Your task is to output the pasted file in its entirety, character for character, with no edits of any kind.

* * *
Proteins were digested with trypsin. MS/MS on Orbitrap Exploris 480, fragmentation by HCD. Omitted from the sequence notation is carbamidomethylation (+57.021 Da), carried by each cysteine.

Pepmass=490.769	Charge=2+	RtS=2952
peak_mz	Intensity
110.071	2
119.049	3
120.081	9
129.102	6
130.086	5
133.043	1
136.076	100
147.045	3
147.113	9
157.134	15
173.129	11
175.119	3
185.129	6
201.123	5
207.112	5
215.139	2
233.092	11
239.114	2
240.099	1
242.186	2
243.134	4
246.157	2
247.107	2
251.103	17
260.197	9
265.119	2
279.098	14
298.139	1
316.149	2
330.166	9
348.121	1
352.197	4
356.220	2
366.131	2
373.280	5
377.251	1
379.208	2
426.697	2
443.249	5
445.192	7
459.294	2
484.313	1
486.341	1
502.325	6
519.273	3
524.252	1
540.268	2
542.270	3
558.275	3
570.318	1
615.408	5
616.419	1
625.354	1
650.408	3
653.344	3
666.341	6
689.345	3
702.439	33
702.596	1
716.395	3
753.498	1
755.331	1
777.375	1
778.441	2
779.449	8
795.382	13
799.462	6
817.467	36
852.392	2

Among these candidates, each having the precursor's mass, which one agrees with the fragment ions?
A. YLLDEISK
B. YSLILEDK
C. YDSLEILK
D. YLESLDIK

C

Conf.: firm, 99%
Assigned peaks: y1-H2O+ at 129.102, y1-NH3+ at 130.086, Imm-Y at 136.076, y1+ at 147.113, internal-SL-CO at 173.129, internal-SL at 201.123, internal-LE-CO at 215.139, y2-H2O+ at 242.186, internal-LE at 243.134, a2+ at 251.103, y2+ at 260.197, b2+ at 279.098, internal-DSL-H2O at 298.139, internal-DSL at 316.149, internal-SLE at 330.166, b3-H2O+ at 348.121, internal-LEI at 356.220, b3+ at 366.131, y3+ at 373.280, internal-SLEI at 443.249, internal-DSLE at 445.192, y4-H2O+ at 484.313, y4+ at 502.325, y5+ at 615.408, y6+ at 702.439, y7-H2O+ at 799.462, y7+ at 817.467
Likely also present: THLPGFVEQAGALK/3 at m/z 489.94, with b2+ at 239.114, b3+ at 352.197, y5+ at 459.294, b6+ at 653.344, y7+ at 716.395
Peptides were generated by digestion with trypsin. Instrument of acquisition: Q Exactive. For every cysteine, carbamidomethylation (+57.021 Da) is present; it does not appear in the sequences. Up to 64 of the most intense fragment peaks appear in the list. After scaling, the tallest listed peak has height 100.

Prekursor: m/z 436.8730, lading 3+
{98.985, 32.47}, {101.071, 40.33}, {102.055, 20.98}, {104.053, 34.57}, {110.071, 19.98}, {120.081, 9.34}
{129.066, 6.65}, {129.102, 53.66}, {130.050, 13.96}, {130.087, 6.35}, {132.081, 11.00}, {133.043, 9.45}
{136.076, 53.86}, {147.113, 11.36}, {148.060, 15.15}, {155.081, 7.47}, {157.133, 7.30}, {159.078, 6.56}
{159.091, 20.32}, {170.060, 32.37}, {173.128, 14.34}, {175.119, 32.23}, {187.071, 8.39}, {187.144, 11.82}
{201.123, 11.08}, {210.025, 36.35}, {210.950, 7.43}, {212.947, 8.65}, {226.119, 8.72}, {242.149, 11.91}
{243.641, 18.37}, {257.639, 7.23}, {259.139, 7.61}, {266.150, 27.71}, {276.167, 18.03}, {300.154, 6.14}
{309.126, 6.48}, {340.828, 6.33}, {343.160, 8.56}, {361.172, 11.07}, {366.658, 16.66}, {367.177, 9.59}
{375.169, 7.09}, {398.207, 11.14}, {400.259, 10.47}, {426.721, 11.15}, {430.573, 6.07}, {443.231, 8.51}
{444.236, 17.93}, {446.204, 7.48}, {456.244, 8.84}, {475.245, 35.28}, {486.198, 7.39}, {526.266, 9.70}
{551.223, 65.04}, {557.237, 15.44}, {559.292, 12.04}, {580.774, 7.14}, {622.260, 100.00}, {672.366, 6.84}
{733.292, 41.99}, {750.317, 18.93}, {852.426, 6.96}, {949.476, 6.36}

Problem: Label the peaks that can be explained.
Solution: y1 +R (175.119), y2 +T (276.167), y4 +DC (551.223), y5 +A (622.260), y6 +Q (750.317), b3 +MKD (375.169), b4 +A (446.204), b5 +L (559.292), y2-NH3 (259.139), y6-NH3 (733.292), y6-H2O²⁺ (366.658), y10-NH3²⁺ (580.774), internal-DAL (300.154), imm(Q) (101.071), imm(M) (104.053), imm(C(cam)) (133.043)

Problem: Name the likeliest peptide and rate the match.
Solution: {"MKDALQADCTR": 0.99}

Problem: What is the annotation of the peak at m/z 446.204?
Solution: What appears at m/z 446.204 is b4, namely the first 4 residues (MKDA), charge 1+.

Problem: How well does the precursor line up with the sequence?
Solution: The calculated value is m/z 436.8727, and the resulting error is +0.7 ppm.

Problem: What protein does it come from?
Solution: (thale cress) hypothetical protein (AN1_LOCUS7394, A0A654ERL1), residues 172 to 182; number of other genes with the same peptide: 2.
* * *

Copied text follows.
Proteins were digested with trypsin. MS/MS on Orbitrap Exploris 480, fragmentation by HCD. Omitted from the sequence notation is carbamidomethylation (+57.021 Da), carried by each cysteine.

Pepmass=490.769	Charge=2+	RtS=2952
peak_mz	Intensity
110.071	2
119.049	3
120.081	9
129.102	6
130.086	5
133.043	1
136.076	100
147.045	3
147.113	9
157.134	15
173.129	11
175.119	3
185.129	6
201.123	5
207.112	5
215.139	2
233.092	11
239.114	2
240.099	1
242.186	2
243.134	4
246.157	2
247.107	2
251.103	17
260.197	9
265.119	2
279.098	14
298.139	1
316.149	2
330.166	9
348.121	1
352.197	4
356.220	2
366.131	2
373.280	5
377.251	1
379.208	2
426.697	2
443.249	5
445.192	7
459.294	2
484.313	1
486.341	1
502.325	6
519.273	3
524.252	1
540.268	2
542.270	3
558.275	3
570.318	1
615.408	5
616.419	1
625.354	1
650.408	3
653.344	3
666.341	6
689.345	3
702.439	33
702.596	1
716.395	3
753.498	1
755.331	1
777.375	1
778.441	2
779.449	8
795.382	13
799.462	6
817.467	36
852.392	2

Among these candidates, each having the precursor's mass, which one agrees with the fragment ions?
A. YLLDEISK
B. YSLILEDK
C. YDSLEILK
D. YLESLDIK

C

Conf.: firm, 99%
Assigned peaks: y1-H2O+ at 129.102, y1-NH3+ at 130.086, Imm-Y at 136.076, y1+ at 147.113, internal-SL-CO at 173.129, internal-SL at 201.123, internal-LE-CO at 215.139, y2-H2O+ at 242.186, internal-LE at 243.134, a2+ at 251.103, y2+ at 260.197, b2+ at 279.098, internal-DSL-H2O at 298.139, internal-DSL at 316.149, internal-SLE at 330.166, b3-H2O+ at 348.121, internal-LEI at 356.220, b3+ at 366.131, y3+ at 373.280, internal-SLEI at 443.249, internal-DSLE at 445.192, y4-H2O+ at 484.313, y4+ at 502.325, y5+ at 615.408, y6+ at 702.439, y7-H2O+ at 799.462, y7+ at 817.467
Likely also present: THLPGFVEQAGALK/3 at m/z 489.94, with b2+ at 239.114, b3+ at 352.197, y5+ at 459.294, b6+ at 653.344, y7+ at 716.395
Peptides were generated by digestion with trypsin. Instrument of acquisition: Q Exactive. For every cysteine, carbamidomethylation (+57.021 Da) is present; it does not appear in the sequences. Up to 64 of the most intense fragment peaks appear in the list. After scaling, the tallest listed peak has height 100.

Prekursor: m/z 436.8730, lading 3+
{98.985, 32.47}, {101.071, 40.33}, {102.055, 20.98}, {104.053, 34.57}, {110.071, 19.98}, {120.081, 9.34}
{129.066, 6.65}, {129.102, 53.66}, {130.050, 13.96}, {130.087, 6.35}, {132.081, 11.00}, {133.043, 9.45}
{136.076, 53.86}, {147.113, 11.36}, {148.060, 15.15}, {155.081, 7.47}, {157.133, 7.30}, {159.078, 6.56}
{159.091, 20.32}, {170.060, 32.37}, {173.128, 14.34}, {175.119, 32.23}, {187.071, 8.39}, {187.144, 11.82}
{201.123, 11.08}, {210.025, 36.35}, {210.950, 7.43}, {212.947, 8.65}, {226.119, 8.72}, {242.149, 11.91}
{243.641, 18.37}, {257.639, 7.23}, {259.139, 7.61}, {266.150, 27.71}, {276.167, 18.03}, {300.154, 6.14}
{309.126, 6.48}, {340.828, 6.33}, {343.160, 8.56}, {361.172, 11.07}, {366.658, 16.66}, {367.177, 9.59}
{375.169, 7.09}, {398.207, 11.14}, {400.259, 10.47}, {426.721, 11.15}, {430.573, 6.07}, {443.231, 8.51}
{444.236, 17.93}, {446.204, 7.48}, {456.244, 8.84}, {475.245, 35.28}, {486.198, 7.39}, {526.266, 9.70}
{551.223, 65.04}, {557.237, 15.44}, {559.292, 12.04}, {580.774, 7.14}, {622.260, 100.00}, {672.366, 6.84}
{733.292, 41.99}, {750.317, 18.93}, {852.426, 6.96}, {949.476, 6.36}

Problem: Label the peaks that can be explained.
Solution: y1 +R (175.119), y2 +T (276.167), y4 +DC (551.223), y5 +A (622.260), y6 +Q (750.317), b3 +MKD (375.169), b4 +A (446.204), b5 +L (559.292), y2-NH3 (259.139), y6-NH3 (733.292), y6-H2O²⁺ (366.658), y10-NH3²⁺ (580.774), internal-DAL (300.154), imm(Q) (101.071), imm(M) (104.053), imm(C(cam)) (133.043)

Problem: Name the likeliest peptide and rate the match.
Solution: {"MKDALQADCTR": 0.99}

Problem: What is the annotation of the peak at m/z 446.204?
Solution: What appears at m/z 446.204 is b4, namely the first 4 residues (MKDA), charge 1+.

Problem: How well does the precursor line up with the sequence?
Solution: The calculated value is m/z 436.8727, and the resulting error is +0.7 ppm.

Problem: What protein does it come from?
Solution: (thale cress) hypothetical protein (AN1_LOCUS7394, A0A654ERL1), residues 172 to 182; number of other genes with the same peptide: 2.